National Iranian Oil Company
The National Iranian Oil Company (NIOC) was as of late-2011 the world's second-largest oil company, after Saudi Arabia's Saudi Aramco. The NIOC is exclusively responsible for directing and making policies for Iran's oil exploration, drilling, production, research and development, refining, distribution and export of oil, gas, and petroleum products. The NIOC's subsidiaries consist of seventeen production companies, eight technical service companies, seven management companies, six divisions (administrative units) and five organisational units.
Supervised by the Iranian Ministry of Petroleum, the company is wholly state-owned and cannot form production sharing ventures with international oil companies (IOCs) because of their prohibition in Iran's 1979 constitution; however, the NIOC has brought in a number of companies to work on a sub-contractor basis, leading to genuine partnerships in Iran's fledgling natural gas sector.
The NIOC provides Iran's domestic refineries and manufacturing plants with the crude oil necessary for their operations, after which it exports any surplus production according to the framework of the production quotas determined by the Organisation of Petroleum Exporting Countries (OPEC), of which Iran is a member. The NIOC also signs some long term contracts on a "buy-back" basis with foreign companies to exploit and export oil from national fields.
Production and reserves
The NIOC and its subsidiaries produced close to 4.2 million barrels per day (bpd) of oil in 2010, along with about 138 billion cubic meters (bcm) of natural gas; it accounted for about 95 percent of Iran's total oil and gas production in 2008. Its main producing assets are located around the Khuzestan region in the southwest of the country, near Iran's main export routes. As of late-2011, the company claimed 158 billion barrels of oil and over 29 trillion cubic meters (tcm) of proven gas reserves.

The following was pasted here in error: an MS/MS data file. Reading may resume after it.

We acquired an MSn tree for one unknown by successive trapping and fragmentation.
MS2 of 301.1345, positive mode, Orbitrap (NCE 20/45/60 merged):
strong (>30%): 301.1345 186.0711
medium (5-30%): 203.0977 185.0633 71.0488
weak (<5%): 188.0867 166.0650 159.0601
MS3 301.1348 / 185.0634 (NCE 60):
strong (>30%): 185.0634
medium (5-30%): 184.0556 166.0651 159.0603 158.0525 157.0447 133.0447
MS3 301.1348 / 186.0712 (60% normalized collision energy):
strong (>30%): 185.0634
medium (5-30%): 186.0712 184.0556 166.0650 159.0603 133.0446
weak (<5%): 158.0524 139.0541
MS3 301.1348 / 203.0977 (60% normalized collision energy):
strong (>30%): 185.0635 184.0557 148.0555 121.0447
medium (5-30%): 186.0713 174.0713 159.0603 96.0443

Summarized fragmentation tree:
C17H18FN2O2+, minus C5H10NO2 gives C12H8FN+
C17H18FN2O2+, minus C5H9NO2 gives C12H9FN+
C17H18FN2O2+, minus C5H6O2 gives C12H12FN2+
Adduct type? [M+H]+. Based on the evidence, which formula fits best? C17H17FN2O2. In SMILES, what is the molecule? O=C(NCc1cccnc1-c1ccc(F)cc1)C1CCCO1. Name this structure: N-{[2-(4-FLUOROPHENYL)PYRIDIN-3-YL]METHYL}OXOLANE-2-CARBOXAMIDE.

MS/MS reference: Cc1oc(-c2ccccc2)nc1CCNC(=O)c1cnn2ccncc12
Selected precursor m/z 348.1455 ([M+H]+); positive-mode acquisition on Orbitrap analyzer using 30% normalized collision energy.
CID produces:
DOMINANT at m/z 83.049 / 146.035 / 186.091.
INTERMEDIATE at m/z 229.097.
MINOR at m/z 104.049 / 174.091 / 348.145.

History and development
The NIOC was established in 1948 and, after the nationalisation of the Iranian oil industry in 1951, was charged with administering the former assets of the Anglo-Iranian Oil Company. Following the 1953 coup d'etat that overthrew Prime Minister Mohammed Mossadegh, the NIOC became a consortium of international oil companies, with Anglo-Iranian holding a 40 percent stake, five US companies holding 40 percent, and Royal Dutch/Shell and Compagnie Francaise de Petroles, later Total, holding 10% each. The consortium shared profits 50-50 with Iran, but did not allow Iranian auditors to open its books or allow Iranians onto its board of directors. The Islamic Revoution of 1979, however, voided the Consortium Agreement of 1954 and all regulations pertaining to it; the foundation of the new Islamic Republic led to the withdrawal of all foreign workers from Iran's oil sector, and domestic employees took full control. The NIOC was granted sole control over all upstream operations and activities of Iran's petroleum sector following the nationalisation of Iran's oil and gas reserves in 1980.
Since the formation of the affiliate company National Iranian Oil Refining and Distribution Company (NIORDC) in 1991, the NIOC has turned its focus primarily to the upstream sector, although it retains some downstream exposure through its transport subsidiaries such as the National Iranian Tanker Company and National Iranian Oil Terminals Company.
As of mid-2011, the NIOC had a 12-point strategy designed to increase both reserves and production, especially by bringing newly discovered reservoirs on stream as quickly as possible and increasing overall production efficiency. International energy sanctions have complicated the NIOC's operations. While, according to legal research firm LexisNexis, the NIOC had expected Chinese investors to successfully make up for lost Western investors, since 2010 Chinese companies have slowed their upstream activities in Iran, with companies such as CNC and CNPC delaying scheduled projects. These developments have combined to delay Iran's energy expansion plans. With few international investors willing to risk sanctioning by the US or European Union, the NIOC has been forced to scrap several planned liquefied natural gas (LNG) projects.